Setting the foundation for test automation success

Introducing automation to existing test process allows you to take advantage of what systems do best. The consistent, repetitive action that leads to lower test execution times and faster insights.

But with a high percentage of test automation projects failing due to a myriad of reasons from a lack of understanding of what automation is. And what to automate in a set of tests (hint: it’s not everything). Many people are not starting in the best place to allow future success for their efforts.

Test automation has the potential to generate a huge ROI for your organisation. But to reap the rewards. You need to take the time to develop a robust strategy which helps set the expectations of everyone involved. This should identify key information such as your goals, the roles of everyone involved in the development process and your long term vision.

Start with culture change

Software testing is often a time-constrained activity. Given a slot of time to test a particular feature. Traditional manual methods will easily be able to fill the allocated time slot. But often there can be much more that we would like to test.

While automated tests are pretty cool. Their ability to create more testing time isn’t something they can do.

But what they can provide is a basis for you and your testing team to be efficient and much more productive in your testing sessions. For example. You can set off a set of automated tests to ensure the login feature of your application is still functioning. While at the same time, freeing you up to perform exploratory testing.

This highlights two key concepts that are important to grasp at the onset to encourage the right culture.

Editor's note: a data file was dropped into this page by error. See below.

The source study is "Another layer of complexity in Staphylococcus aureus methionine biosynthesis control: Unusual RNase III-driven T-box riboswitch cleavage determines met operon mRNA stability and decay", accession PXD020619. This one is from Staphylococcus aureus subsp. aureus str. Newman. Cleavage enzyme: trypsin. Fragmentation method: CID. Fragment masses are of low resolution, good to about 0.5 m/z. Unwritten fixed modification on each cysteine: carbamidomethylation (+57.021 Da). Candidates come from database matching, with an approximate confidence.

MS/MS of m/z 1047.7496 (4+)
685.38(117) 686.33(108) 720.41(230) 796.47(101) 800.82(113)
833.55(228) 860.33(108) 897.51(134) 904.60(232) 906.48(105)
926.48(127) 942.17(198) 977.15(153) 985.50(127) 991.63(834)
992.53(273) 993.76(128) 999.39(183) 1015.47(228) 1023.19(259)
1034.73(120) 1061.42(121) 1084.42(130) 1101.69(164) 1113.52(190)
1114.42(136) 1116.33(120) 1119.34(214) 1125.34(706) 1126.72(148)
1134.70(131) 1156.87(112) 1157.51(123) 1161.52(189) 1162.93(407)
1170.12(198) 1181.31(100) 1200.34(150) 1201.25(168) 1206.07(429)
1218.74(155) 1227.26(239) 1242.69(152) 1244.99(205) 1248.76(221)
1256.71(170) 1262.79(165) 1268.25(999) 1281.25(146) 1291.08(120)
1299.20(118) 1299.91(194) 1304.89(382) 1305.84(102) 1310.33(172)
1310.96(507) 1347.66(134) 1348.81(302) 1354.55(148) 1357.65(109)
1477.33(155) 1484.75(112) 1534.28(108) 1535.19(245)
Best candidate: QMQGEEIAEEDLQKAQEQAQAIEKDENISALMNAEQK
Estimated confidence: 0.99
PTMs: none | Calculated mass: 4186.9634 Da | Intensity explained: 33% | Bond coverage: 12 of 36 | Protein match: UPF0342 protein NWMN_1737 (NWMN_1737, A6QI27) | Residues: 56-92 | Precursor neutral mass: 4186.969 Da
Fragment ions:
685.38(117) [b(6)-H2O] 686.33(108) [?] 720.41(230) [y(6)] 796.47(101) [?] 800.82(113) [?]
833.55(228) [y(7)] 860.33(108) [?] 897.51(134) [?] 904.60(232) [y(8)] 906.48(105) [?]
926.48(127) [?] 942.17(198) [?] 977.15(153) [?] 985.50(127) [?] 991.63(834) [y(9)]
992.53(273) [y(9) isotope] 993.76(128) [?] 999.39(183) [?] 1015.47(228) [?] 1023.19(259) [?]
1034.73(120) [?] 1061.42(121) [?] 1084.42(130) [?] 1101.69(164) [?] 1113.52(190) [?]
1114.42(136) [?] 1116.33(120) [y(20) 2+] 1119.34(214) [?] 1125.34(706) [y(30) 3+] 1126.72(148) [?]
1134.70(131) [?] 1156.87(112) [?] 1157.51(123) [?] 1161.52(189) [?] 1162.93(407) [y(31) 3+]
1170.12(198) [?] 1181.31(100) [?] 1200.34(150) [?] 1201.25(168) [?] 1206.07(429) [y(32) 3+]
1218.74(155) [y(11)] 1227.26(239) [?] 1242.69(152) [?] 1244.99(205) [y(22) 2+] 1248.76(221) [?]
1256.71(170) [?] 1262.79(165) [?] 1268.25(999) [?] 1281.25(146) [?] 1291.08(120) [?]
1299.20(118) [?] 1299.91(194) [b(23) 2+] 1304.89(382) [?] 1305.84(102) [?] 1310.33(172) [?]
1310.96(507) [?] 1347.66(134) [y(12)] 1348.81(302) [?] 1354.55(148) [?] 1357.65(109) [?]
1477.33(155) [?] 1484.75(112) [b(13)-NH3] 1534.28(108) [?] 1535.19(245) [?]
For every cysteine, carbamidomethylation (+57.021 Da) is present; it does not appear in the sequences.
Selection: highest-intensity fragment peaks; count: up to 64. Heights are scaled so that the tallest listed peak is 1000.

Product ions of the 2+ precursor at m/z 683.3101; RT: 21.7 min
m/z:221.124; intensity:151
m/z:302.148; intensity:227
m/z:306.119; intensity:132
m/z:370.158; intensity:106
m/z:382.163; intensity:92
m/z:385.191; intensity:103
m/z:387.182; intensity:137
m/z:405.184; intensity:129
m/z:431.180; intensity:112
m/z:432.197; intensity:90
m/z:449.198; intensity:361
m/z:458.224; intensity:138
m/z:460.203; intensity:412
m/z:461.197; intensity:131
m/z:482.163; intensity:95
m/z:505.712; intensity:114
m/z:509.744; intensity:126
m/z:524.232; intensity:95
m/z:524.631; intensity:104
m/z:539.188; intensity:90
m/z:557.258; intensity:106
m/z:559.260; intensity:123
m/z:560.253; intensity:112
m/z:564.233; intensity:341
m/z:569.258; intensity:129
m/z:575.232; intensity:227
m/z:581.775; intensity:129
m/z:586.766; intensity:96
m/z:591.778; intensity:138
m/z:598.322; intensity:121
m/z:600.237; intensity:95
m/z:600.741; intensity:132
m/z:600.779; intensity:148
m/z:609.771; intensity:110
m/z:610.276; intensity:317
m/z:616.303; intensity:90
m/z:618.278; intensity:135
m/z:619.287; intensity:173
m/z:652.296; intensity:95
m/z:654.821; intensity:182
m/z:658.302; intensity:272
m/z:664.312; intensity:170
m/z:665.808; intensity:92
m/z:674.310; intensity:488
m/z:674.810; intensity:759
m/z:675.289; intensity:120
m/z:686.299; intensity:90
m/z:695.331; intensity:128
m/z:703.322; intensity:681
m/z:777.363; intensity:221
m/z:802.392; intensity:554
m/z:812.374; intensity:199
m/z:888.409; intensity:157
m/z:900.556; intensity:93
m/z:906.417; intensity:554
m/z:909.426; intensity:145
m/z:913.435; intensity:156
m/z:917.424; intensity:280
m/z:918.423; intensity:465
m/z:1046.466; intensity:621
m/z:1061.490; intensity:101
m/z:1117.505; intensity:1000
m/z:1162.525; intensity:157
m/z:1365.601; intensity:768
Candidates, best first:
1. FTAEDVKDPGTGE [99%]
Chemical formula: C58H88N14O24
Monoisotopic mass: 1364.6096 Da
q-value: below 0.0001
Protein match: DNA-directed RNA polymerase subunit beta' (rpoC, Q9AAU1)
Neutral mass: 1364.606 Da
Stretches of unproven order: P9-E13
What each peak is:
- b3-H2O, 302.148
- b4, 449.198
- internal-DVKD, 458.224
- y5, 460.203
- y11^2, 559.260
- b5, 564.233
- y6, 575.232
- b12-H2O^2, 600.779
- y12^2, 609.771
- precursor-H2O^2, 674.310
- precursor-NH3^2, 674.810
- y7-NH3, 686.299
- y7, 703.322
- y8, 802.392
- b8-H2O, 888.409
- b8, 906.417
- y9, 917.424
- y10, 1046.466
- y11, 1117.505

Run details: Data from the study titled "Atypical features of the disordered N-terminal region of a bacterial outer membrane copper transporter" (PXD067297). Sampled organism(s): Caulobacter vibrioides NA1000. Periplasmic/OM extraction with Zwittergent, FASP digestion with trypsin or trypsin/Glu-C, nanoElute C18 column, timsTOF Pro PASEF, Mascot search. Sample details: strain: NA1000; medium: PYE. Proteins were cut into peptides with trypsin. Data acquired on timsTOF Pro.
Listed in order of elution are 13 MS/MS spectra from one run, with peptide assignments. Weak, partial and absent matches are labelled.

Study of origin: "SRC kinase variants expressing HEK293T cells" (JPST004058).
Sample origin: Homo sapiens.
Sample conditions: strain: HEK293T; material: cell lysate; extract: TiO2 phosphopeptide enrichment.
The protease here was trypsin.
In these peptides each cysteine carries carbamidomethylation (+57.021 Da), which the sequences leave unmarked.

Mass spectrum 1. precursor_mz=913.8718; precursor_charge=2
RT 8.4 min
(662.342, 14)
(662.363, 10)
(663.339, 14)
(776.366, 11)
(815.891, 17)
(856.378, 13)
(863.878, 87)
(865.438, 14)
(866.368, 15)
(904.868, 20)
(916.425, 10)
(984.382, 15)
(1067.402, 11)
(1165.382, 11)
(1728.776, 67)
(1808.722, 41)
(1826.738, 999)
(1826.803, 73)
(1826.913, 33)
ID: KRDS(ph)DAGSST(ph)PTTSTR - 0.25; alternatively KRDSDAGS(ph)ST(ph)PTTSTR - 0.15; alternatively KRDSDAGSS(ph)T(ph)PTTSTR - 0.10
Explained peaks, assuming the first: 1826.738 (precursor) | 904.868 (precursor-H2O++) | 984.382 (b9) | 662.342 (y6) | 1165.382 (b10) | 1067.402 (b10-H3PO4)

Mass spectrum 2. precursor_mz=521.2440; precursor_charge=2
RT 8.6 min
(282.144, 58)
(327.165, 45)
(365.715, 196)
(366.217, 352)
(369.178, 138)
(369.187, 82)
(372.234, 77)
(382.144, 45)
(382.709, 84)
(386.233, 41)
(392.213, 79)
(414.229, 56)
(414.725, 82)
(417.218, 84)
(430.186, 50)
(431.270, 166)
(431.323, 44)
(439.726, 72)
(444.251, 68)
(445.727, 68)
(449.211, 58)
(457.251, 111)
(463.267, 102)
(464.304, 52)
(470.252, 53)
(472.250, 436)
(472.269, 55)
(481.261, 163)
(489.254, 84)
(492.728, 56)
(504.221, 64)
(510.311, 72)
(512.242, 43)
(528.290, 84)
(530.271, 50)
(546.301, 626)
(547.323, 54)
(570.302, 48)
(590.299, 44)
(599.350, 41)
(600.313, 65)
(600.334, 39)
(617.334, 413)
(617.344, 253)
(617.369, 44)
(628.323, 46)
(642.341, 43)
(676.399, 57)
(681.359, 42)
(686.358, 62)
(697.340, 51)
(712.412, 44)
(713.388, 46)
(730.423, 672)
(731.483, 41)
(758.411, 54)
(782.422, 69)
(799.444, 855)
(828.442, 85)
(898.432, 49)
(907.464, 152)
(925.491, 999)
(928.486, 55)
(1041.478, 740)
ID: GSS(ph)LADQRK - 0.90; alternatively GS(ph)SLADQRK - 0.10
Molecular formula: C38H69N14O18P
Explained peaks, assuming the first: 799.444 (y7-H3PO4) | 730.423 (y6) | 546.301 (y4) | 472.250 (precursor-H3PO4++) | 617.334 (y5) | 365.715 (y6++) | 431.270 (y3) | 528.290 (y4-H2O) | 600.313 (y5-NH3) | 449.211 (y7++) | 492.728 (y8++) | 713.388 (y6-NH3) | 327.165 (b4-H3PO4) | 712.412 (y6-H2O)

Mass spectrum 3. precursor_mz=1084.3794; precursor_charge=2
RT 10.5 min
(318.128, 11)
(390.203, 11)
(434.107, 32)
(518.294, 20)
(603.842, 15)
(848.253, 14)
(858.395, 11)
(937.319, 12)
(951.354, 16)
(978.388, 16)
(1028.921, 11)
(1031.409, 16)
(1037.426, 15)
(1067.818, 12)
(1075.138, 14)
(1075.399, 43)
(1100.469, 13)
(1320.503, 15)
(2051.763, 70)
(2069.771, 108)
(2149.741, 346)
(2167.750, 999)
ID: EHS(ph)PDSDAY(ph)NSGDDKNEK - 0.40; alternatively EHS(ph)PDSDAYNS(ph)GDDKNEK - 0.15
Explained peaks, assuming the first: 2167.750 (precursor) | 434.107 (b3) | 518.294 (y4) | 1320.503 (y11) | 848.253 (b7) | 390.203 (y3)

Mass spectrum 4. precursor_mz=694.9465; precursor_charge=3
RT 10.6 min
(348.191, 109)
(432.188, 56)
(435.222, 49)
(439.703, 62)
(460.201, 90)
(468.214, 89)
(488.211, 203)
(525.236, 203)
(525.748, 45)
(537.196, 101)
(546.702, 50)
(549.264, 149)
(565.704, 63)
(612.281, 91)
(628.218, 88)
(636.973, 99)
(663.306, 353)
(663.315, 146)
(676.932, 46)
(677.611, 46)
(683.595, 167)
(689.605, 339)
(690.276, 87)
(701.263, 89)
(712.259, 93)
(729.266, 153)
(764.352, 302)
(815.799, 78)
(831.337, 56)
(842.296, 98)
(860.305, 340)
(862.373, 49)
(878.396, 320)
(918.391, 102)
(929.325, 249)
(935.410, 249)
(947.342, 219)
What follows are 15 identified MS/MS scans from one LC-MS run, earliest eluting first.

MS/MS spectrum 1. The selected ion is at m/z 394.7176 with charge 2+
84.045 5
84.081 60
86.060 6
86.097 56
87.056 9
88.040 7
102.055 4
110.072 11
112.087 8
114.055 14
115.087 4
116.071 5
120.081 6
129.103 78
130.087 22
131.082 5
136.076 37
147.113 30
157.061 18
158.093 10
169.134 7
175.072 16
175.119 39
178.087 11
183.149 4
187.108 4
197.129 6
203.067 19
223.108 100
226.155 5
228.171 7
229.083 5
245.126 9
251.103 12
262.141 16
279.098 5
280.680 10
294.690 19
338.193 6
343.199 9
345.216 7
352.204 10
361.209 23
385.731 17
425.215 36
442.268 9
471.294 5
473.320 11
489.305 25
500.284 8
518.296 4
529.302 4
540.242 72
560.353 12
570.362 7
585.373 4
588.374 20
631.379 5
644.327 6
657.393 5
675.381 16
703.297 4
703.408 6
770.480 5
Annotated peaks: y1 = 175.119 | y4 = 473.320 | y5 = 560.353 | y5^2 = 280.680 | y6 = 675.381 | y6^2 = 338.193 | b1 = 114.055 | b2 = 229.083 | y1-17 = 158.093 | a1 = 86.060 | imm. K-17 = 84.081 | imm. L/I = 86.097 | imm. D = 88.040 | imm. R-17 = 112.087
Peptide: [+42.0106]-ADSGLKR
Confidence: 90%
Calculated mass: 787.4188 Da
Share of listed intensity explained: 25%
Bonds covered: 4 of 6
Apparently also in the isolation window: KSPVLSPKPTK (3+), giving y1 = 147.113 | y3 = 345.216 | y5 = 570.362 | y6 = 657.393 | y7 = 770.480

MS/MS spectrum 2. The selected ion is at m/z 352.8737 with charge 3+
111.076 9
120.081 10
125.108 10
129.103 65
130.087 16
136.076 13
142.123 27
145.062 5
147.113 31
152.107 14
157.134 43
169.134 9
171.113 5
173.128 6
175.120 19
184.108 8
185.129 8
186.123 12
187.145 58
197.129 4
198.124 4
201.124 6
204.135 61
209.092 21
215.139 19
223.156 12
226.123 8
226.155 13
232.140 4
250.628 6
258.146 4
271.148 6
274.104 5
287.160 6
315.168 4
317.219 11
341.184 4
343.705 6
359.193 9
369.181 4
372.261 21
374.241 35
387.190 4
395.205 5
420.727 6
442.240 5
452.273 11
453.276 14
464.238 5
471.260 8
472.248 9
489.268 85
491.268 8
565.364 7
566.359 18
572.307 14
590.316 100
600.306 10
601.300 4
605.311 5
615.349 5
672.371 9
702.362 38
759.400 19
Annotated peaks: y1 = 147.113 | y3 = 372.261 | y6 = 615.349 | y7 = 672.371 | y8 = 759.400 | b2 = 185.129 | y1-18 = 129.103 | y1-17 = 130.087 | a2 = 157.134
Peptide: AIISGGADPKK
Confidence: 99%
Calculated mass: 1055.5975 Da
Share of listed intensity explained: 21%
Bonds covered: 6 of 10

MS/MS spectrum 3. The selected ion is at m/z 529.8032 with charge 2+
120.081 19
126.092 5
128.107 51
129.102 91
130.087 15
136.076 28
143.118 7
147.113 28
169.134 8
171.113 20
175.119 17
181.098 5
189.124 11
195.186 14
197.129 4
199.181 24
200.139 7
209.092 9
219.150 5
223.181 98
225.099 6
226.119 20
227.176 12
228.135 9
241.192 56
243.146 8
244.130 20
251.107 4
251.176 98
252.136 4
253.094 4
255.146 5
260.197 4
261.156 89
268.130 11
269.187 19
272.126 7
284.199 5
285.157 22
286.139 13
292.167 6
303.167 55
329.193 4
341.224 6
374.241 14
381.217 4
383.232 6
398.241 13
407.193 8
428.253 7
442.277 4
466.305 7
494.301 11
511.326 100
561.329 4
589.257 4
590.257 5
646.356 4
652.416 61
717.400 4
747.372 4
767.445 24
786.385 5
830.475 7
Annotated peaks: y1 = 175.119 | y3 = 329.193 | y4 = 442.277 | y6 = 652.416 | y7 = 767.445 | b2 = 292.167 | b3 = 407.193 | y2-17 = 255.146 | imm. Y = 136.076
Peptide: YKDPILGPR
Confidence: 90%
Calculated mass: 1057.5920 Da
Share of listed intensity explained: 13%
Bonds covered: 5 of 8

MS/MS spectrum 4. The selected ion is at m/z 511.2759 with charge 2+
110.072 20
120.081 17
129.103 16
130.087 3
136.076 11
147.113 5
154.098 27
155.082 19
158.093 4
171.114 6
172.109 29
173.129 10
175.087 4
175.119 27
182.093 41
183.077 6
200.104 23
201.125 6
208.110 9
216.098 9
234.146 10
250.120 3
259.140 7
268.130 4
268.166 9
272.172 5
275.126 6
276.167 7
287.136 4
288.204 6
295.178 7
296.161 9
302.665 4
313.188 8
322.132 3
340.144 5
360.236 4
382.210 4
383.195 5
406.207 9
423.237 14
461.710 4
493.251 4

Automation only enhances human testing

(I’m using human testing as a synonym for manual testing).

There seems to be a misconception with test automation that it can completely mitigate the need for human testing. If we take a list of user scenarios for example and turn those into scripted tests for our automation tool. There will be no need for human testing ever again!

Unfortunately, that is not true.

Human testing should never be overlooked and the goal of test automation is not to mitigate it either. After all, test automation is not a silver bullet solution.

The goal of any automation strategy should be to support human testing. It should take the strain off your other testing processes, provide valuable feedback to your developers. And free you to conduct additional testing methods (like exploratory testing sessions).

Increased collaboration is needed

Automated solutions can not be developed in isolation. Separate from your developers, test teams and project managers. Instead, they need to be formed in an environment that allows for comprehensive collaboration between each department.

Software development can be a fast-paced business. With new developments being constantly churned out and ready for testing. The close-knit collaboration of teams will enable comprehensive test automation solutions to be developed. Modifications to be made to current scripts and the dropping of out-of-date testing processes.

All together. This will create a valuable feedback loop that will be vital to powering your test automation going forward.

Decide who is responsible